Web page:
A recent UN report, which I wrote about recently in Treehugger has found that almost 90% of the subsidies given to farmers around the globe each year are harmful to people and the planet.
Thinking about how we can overhaul current farming subsidies around the world is crucial to creating the future we all wish to see. Of course, we can incentivise sustainable practices like agroforestry, regenerative farming and other agro-ecological schemes, to support farmers and growers in making the changes within the industry that are so urgently required.
Another interesting thing to think about is the concept of paying farmers for the number of people they nourish rather than the number of tonnes of a particular yield they generate. A ‘number nourished’ metric could be very useful.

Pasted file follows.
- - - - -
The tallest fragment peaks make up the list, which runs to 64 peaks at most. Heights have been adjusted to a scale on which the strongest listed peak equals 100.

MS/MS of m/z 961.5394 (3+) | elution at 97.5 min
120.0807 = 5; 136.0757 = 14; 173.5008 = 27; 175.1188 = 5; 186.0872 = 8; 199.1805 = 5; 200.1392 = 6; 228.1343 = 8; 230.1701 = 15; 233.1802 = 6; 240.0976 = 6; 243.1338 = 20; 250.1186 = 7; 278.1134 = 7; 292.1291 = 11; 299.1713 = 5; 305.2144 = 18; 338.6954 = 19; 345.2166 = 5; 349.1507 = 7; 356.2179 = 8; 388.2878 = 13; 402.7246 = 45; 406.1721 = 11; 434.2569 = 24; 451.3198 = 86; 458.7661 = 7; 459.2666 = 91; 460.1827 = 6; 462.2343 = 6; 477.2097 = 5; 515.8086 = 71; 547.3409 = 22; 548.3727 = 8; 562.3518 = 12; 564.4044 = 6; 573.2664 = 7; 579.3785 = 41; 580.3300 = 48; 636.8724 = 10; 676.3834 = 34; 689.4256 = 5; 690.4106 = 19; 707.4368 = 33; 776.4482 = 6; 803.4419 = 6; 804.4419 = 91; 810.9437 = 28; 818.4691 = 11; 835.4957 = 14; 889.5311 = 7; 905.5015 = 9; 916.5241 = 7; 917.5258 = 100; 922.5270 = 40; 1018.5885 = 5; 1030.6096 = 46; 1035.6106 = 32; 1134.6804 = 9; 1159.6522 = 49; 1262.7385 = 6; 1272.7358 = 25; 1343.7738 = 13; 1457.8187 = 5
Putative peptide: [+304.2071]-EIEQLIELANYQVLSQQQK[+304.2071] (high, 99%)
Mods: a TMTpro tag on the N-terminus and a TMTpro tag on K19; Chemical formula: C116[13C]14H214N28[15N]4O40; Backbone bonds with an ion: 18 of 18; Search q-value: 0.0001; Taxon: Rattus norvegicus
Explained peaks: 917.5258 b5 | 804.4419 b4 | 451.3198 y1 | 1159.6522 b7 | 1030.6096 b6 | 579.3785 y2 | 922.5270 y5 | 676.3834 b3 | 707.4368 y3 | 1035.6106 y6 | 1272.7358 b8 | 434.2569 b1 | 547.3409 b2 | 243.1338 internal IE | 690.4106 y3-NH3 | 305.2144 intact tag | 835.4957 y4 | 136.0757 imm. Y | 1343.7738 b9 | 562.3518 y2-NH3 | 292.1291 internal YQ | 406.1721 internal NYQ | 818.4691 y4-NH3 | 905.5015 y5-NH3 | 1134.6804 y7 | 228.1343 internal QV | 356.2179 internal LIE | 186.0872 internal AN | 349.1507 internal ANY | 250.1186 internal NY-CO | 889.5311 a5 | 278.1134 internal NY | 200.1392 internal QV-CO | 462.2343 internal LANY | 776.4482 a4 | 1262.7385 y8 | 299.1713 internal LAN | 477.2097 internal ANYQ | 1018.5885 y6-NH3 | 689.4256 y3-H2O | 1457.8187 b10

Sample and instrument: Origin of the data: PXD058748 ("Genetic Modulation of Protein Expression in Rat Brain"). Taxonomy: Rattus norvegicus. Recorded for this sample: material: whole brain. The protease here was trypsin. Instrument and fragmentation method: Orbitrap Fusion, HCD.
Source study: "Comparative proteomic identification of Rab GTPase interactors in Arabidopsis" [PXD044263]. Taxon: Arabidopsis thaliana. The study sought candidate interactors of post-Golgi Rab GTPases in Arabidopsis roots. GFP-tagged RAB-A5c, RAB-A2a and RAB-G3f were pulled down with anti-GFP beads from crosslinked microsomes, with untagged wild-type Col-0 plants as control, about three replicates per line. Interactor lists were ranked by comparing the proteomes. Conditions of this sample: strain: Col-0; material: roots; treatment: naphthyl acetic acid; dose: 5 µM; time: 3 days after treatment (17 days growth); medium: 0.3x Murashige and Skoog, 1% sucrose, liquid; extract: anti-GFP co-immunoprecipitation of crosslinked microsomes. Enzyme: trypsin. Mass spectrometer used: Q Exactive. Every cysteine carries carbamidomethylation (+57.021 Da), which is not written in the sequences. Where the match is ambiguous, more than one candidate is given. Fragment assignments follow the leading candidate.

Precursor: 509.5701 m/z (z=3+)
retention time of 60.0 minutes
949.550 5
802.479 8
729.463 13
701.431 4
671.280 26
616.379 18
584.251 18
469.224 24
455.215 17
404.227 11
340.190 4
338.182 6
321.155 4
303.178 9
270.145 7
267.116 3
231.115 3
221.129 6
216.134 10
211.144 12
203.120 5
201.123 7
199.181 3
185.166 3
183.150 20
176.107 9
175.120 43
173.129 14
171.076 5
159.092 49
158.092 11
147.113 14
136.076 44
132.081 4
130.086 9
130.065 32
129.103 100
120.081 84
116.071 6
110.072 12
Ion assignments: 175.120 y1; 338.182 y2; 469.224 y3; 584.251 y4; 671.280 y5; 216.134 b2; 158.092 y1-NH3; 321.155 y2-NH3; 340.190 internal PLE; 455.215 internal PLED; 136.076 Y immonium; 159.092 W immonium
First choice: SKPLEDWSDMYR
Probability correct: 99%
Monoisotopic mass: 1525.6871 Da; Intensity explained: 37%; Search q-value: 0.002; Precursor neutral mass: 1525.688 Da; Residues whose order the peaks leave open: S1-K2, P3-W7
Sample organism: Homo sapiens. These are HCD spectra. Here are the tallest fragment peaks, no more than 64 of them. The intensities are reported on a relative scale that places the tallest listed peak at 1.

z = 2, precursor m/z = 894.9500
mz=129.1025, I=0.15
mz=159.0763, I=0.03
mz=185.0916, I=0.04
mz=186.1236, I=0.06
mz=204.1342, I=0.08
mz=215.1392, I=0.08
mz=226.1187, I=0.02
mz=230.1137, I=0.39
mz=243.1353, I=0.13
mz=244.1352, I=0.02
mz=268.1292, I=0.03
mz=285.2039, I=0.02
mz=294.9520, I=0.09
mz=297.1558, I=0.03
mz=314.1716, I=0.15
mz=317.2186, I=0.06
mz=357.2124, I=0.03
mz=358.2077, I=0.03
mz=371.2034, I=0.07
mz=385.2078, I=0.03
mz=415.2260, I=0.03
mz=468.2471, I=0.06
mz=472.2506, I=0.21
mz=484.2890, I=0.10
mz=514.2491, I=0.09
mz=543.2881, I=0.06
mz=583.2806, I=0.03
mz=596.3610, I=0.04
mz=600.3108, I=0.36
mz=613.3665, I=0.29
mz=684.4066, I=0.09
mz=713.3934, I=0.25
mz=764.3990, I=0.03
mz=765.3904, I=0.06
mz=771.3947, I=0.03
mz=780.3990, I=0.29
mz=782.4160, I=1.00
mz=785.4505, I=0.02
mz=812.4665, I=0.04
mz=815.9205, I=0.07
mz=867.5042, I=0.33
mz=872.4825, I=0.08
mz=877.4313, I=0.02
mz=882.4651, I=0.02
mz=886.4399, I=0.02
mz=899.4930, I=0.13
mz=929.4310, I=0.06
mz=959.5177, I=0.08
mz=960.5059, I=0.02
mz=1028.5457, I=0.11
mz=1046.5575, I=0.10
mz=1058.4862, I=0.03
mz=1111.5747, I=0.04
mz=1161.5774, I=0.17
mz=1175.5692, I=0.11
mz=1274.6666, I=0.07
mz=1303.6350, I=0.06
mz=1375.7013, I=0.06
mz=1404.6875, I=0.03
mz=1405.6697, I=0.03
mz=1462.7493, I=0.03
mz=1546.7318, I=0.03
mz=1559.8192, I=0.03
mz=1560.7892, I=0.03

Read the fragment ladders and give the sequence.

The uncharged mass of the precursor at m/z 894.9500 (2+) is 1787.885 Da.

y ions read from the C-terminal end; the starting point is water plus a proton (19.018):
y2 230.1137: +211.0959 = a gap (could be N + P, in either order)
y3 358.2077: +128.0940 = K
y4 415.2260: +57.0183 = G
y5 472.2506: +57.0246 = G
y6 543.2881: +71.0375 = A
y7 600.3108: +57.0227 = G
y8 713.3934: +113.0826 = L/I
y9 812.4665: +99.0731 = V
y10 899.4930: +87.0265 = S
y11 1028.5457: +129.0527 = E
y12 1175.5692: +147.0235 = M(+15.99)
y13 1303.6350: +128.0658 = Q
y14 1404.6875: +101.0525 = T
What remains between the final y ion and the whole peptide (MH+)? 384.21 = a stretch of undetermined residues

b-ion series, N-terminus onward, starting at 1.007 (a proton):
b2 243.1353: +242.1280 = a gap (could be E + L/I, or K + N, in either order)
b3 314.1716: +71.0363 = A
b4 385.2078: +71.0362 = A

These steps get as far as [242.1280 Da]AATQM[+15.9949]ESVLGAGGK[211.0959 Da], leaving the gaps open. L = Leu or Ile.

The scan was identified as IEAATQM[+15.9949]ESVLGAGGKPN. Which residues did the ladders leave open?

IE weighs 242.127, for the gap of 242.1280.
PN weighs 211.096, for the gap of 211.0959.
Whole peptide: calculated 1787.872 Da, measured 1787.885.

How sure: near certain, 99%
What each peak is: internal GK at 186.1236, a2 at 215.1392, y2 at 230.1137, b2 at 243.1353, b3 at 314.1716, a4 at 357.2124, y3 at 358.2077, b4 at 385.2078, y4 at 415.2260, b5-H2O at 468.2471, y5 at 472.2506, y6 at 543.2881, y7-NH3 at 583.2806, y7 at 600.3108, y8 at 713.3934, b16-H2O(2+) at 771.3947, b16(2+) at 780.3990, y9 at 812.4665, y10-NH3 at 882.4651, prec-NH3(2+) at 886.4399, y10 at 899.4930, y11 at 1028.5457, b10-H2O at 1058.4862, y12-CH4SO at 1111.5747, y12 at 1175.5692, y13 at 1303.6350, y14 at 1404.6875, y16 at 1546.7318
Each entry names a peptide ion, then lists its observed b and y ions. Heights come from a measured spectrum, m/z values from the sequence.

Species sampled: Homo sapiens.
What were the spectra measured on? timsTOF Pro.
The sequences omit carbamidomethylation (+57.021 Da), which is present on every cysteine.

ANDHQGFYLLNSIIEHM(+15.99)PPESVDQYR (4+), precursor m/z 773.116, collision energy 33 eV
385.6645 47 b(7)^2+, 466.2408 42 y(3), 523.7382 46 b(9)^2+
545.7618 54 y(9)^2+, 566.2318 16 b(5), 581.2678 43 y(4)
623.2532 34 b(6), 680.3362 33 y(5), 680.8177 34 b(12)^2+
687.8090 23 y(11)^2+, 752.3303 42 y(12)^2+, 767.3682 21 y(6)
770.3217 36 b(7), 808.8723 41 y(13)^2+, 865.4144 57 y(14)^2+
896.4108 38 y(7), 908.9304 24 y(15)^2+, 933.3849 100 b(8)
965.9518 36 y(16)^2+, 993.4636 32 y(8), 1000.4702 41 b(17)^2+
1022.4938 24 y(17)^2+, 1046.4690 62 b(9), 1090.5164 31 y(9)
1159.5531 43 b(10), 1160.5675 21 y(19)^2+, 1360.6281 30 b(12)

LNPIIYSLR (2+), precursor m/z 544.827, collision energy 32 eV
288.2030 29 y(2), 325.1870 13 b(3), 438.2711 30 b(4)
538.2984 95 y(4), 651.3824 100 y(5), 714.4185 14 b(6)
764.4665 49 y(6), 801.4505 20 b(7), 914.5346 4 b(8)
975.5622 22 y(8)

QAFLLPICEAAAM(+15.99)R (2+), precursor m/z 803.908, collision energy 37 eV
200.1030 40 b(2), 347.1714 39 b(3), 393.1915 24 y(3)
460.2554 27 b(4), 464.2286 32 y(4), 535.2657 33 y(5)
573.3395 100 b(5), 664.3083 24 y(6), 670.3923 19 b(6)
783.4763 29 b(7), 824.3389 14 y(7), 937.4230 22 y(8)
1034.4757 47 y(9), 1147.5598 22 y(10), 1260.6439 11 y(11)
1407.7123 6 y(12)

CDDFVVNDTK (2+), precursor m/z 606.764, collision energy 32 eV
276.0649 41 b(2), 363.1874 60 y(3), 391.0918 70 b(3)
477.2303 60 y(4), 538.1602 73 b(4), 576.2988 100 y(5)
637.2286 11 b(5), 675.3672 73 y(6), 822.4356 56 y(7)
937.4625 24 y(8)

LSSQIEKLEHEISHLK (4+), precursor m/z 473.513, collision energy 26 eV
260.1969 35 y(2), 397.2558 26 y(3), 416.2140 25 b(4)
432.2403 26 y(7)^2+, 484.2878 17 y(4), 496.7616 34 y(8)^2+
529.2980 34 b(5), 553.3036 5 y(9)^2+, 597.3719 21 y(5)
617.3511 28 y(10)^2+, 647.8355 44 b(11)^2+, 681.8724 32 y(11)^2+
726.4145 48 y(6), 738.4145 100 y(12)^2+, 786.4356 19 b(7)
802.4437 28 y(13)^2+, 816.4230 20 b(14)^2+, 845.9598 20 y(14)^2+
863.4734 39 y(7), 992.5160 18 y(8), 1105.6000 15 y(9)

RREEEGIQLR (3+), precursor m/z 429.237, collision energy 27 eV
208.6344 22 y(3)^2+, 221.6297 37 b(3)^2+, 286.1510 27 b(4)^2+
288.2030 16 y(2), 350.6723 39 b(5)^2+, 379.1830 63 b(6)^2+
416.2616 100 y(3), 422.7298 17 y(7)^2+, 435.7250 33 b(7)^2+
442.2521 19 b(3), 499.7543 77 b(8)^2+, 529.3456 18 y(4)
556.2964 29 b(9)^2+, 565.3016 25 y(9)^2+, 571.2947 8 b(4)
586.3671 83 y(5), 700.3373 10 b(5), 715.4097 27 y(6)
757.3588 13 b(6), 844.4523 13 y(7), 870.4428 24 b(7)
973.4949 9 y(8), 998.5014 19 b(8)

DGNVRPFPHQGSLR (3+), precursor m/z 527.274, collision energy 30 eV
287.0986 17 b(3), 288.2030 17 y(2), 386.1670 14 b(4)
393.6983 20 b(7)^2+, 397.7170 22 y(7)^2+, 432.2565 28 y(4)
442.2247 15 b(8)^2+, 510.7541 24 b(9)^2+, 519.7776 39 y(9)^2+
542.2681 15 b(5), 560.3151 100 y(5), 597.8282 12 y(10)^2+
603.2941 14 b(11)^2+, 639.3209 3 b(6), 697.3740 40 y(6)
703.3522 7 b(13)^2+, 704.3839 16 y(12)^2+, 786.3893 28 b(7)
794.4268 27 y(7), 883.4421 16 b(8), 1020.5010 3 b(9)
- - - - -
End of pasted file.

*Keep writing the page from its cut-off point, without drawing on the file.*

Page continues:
Here in Scotland, vast areas of productive agriculture land are not used to grow wheat for bread, but rather utilised to fuel cars (bioethanol) or make alcoholic drinks. Similar issues see large areas of agricultural land given over to products which do not provide local communities with the nutrition they need.
By rewarding farmers for actually feeding the communities nearby, we could begin to rebuild the connection between people and the food they eat, and boost the resilience of local communities and growers.